A recent research project in the United States at the University of Cincinnati has been analysing the use of a 'virtual walking stick' amongst a small number of visually unimpaired people to see whether they could become used in the everyday lives of the visually impaired. Initial studies have shown that the device has been a success with users being able to navigate just as easily with sight, or with just the use of the unit.
Why has this project been started? Currently, people who suffer from vision deterioration or loss must rely on things that to the everyday person are large or noticeable, such as a white walking cane and of course guide dogs. Especially in young people, such devices or animals can bring about an emotional stigma that makes the user or owner feel ostracised or highlighted. Although most people like to stand out in some way, in these cases it can be for reasons that they don't feel comfortable with and would prefer to blend in with the crowd. The project to create the 'virtual walking stick' can enable the user to feel less singled out, whilst still offering the same, if not better, result that more traditional methods of navigation can bring.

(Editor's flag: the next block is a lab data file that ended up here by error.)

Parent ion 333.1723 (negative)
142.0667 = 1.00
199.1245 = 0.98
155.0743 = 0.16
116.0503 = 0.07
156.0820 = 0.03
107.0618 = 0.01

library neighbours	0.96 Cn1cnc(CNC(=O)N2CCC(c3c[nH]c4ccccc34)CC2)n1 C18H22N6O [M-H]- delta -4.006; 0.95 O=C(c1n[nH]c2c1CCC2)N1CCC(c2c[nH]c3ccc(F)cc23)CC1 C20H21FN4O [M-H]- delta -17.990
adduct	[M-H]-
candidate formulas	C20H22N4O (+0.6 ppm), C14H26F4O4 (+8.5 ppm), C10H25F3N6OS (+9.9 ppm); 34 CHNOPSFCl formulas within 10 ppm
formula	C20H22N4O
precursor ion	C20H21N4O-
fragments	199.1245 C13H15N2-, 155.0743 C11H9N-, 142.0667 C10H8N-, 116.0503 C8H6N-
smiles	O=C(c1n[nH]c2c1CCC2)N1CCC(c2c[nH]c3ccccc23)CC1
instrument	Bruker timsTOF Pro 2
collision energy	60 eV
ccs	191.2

The current testing process revolved around the use of the device to walk through an opening such as a door. Future experiments will judge its impact on more difficult scenarios, such as walking up and down stairs.
How does it work? Instead of using a traditional cane to feel in front of you and to your immediate sides, the unit uses infrared signals to detect walls and obstacles. Similarly to parking sensors on a car, the device will then vibrate when closing in on an object, and increasing in strength the closer one gets to it, so as to move in a different direction. The experiment actually used people with normal visual abilities and assessed the difference in their navigation of the opening through three different variations, using their eyes, using a cane and using the device. The results showed no difference between the varying options, suggesting that such a device will be perfect for those with vision impairment.